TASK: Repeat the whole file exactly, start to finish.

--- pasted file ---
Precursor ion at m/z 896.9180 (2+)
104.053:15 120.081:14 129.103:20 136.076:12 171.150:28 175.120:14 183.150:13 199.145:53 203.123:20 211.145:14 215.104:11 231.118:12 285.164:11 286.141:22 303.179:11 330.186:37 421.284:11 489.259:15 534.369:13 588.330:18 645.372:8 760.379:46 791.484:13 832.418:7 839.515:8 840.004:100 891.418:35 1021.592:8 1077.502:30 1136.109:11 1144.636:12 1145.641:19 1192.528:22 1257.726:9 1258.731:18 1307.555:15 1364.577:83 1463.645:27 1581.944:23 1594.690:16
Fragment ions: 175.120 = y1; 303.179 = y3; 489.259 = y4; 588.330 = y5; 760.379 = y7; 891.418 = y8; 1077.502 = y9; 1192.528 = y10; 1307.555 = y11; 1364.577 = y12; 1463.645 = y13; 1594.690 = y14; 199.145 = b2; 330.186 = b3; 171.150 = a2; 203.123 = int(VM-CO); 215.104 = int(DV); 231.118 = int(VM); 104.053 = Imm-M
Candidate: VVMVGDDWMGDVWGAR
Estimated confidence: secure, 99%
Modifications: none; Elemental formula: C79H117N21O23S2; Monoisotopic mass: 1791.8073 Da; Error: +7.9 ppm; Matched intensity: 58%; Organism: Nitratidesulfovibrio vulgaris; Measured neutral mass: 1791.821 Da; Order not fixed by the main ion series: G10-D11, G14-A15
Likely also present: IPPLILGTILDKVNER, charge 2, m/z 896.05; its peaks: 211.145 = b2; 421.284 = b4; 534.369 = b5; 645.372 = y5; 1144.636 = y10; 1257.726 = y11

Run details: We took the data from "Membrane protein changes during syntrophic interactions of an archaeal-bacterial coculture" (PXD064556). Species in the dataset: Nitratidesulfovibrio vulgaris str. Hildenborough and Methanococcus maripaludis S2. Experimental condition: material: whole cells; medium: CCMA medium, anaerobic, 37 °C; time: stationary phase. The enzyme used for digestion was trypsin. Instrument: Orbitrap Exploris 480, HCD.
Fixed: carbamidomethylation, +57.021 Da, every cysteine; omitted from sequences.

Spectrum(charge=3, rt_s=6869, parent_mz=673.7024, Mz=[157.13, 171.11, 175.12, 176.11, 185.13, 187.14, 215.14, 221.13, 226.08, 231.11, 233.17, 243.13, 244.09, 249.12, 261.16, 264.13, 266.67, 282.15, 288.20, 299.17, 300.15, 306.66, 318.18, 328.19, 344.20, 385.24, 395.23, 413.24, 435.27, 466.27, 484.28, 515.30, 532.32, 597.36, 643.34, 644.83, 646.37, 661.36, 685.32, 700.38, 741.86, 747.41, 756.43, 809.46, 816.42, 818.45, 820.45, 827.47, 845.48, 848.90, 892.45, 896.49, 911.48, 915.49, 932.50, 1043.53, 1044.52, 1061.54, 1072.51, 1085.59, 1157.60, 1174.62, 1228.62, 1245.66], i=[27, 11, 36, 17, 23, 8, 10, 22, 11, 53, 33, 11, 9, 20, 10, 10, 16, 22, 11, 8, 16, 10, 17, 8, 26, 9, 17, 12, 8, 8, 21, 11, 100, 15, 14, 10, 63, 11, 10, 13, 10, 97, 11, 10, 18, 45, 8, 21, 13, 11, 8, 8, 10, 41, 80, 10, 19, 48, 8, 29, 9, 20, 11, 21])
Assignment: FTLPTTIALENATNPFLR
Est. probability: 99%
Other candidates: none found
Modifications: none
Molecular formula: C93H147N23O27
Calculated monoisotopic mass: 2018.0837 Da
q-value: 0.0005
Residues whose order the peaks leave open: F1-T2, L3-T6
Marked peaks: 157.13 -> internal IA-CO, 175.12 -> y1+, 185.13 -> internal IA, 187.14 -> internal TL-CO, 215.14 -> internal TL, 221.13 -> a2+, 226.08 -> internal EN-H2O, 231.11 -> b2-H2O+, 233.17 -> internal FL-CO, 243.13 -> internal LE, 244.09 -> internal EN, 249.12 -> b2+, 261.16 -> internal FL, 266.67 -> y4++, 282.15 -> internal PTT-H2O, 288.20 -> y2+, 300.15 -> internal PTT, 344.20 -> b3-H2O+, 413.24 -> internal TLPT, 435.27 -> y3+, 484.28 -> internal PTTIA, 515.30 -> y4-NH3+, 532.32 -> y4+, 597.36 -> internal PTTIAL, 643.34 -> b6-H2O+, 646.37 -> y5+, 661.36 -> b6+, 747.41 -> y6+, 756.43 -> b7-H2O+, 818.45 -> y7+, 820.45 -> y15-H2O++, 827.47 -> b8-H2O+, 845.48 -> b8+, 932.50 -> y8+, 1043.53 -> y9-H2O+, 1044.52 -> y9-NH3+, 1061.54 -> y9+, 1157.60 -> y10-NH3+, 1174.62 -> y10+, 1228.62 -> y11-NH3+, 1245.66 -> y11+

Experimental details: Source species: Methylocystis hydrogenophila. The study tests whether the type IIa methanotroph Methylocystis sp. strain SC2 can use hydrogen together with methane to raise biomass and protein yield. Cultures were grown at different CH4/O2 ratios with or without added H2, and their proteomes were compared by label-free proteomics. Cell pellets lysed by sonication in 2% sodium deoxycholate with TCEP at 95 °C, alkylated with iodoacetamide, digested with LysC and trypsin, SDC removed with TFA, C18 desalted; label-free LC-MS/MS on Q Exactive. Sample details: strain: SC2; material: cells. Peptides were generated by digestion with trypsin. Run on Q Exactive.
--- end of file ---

Precursor ion at m/z 896.9180 (2+)
104.053:15 120.081:14 129.103:20 136.076:12 171.150:28 175.120:14 183.150:13 199.145:53 203.123:20 211.145:14 215.104:11 231.118:12 285.164:11 286.141:22 303.179:11 330.186:37 421.284:11 489.259:15 534.369:13 588.330:18 645.372:8 760.379:46 791.484:13 832.418:7 839.515:8 840.004:100 891.418:35 1021.592:8 1077.502:30 1136.109:11 1144.636:12 1145.641:19 1192.528:22 1257.726:9 1258.731:18 1307.555:15 1364.577:83 1463.645:27 1581.944:23 1594.690:16
Fragment ions: 175.120 = y1; 303.179 = y3; 489.259 = y4; 588.330 = y5; 760.379 = y7; 891.418 = y8; 1077.502 = y9; 1192.528 = y10; 1307.555 = y11; 1364.577 = y12; 1463.645 = y13; 1594.690 = y14; 199.145 = b2; 330.186 = b3; 171.150 = a2; 203.123 = int(VM-CO); 215.104 = int(DV); 231.118 = int(VM); 104.053 = Imm-M
Candidate: VVMVGDDWMGDVWGAR
Estimated confidence: secure, 99%
Modifications: none; Elemental formula: C79H117N21O23S2; Monoisotopic mass: 1791.8073 Da; Error: +7.9 ppm; Matched intensity: 58%; Organism: Nitratidesulfovibrio vulgaris; Measured neutral mass: 1791.821 Da; Order not fixed by the main ion series: G10-D11, G14-A15
Likely also present: IPPLILGTILDKVNER, charge 2, m/z 896.05; its peaks: 211.145 = b2; 421.284 = b4; 534.369 = b5; 645.372 = y5; 1144.636 = y10; 1257.726 = y11

Run details: We took the data from "Membrane protein changes during syntrophic interactions of an archaeal-bacterial coculture" (PXD064556). Species in the dataset: Nitratidesulfovibrio vulgaris str. Hildenborough and Methanococcus maripaludis S2. Experimental condition: material: whole cells; medium: CCMA medium, anaerobic, 37 °C; time: stationary phase. The enzyme used for digestion was trypsin. Instrument: Orbitrap Exploris 480, HCD.
Fixed: carbamidomethylation, +57.021 Da, every cysteine; omitted from sequences.

Spectrum(charge=3, rt_s=6869, parent_mz=673.7024, Mz=[157.13, 171.11, 175.12, 176.11, 185.13, 187.14, 215.14, 221.13, 226.08, 231.11, 233.17, 243.13, 244.09, 249.12, 261.16, 264.13, 266.67, 282.15, 288.20, 299.17, 300.15, 306.66, 318.18, 328.19, 344.20, 385.24, 395.23, 413.24, 435.27, 466.27, 484.28, 515.30, 532.32, 597.36, 643.34, 644.83, 646.37, 661.36, 685.32, 700.38, 741.86, 747.41, 756.43, 809.46, 816.42, 818.45, 820.45, 827.47, 845.48, 848.90, 892.45, 896.49, 911.48, 915.49, 932.50, 1043.53, 1044.52, 1061.54, 1072.51, 1085.59, 1157.60, 1174.62, 1228.62, 1245.66], i=[27, 11, 36, 17, 23, 8, 10, 22, 11, 53, 33, 11, 9, 20, 10, 10, 16, 22, 11, 8, 16, 10, 17, 8, 26, 9, 17, 12, 8, 8, 21, 11, 100, 15, 14, 10, 63, 11, 10, 13, 10, 97, 11, 10, 18, 45, 8, 21, 13, 11, 8, 8, 10, 41, 80, 10, 19, 48, 8, 29, 9, 20, 11, 21])
Assignment: FTLPTTIALENATNPFLR
Est. probability: 99%
Other candidates: none found
Modifications: none
Molecular formula: C93H147N23O27
Calculated monoisotopic mass: 2018.0837 Da
q-value: 0.0005
Residues whose order the peaks leave open: F1-T2, L3-T6
Marked peaks: 157.13 -> internal IA-CO, 175.12 -> y1+, 185.13 -> internal IA, 187.14 -> internal TL-CO, 215.14 -> internal TL, 221.13 -> a2+, 226.08 -> internal EN-H2O, 231.11 -> b2-H2O+, 233.17 -> internal FL-CO, 243.13 -> internal LE, 244.09 -> internal EN, 249.12 -> b2+, 261.16 -> internal FL, 266.67 -> y4++, 282.15 -> internal PTT-H2O, 288.20 -> y2+, 300.15 -> internal PTT, 344.20 -> b3-H2O+, 413.24 -> internal TLPT, 435.27 -> y3+, 484.28 -> internal PTTIA, 515.30 -> y4-NH3+, 532.32 -> y4+, 597.36 -> internal PTTIAL, 643.34 -> b6-H2O+, 646.37 -> y5+, 661.36 -> b6+, 747.41 -> y6+, 756.43 -> b7-H2O+, 818.45 -> y7+, 820.45 -> y15-H2O++, 827.47 -> b8-H2O+, 845.48 -> b8+, 932.50 -> y8+, 1043.53 -> y9-H2O+, 1044.52 -> y9-NH3+, 1061.54 -> y9+, 1157.60 -> y10-NH3+, 1174.62 -> y10+, 1228.62 -> y11-NH3+, 1245.66 -> y11+

Experimental details: Source species: Methylocystis hydrogenophila. The study tests whether the type IIa methanotroph Methylocystis sp. strain SC2 can use hydrogen together with methane to raise biomass and protein yield. Cultures were grown at different CH4/O2 ratios with or without added H2, and their proteomes were compared by label-free proteomics. Cell pellets lysed by sonication in 2% sodium deoxycholate with TCEP at 95 °C, alkylated with iodoacetamide, digested with LysC and trypsin, SDC removed with TFA, C18 desalted; label-free LC-MS/MS on Q Exactive. Sample details: strain: SC2; material: cells. Peptides were generated by digestion with trypsin. Run on Q Exactive.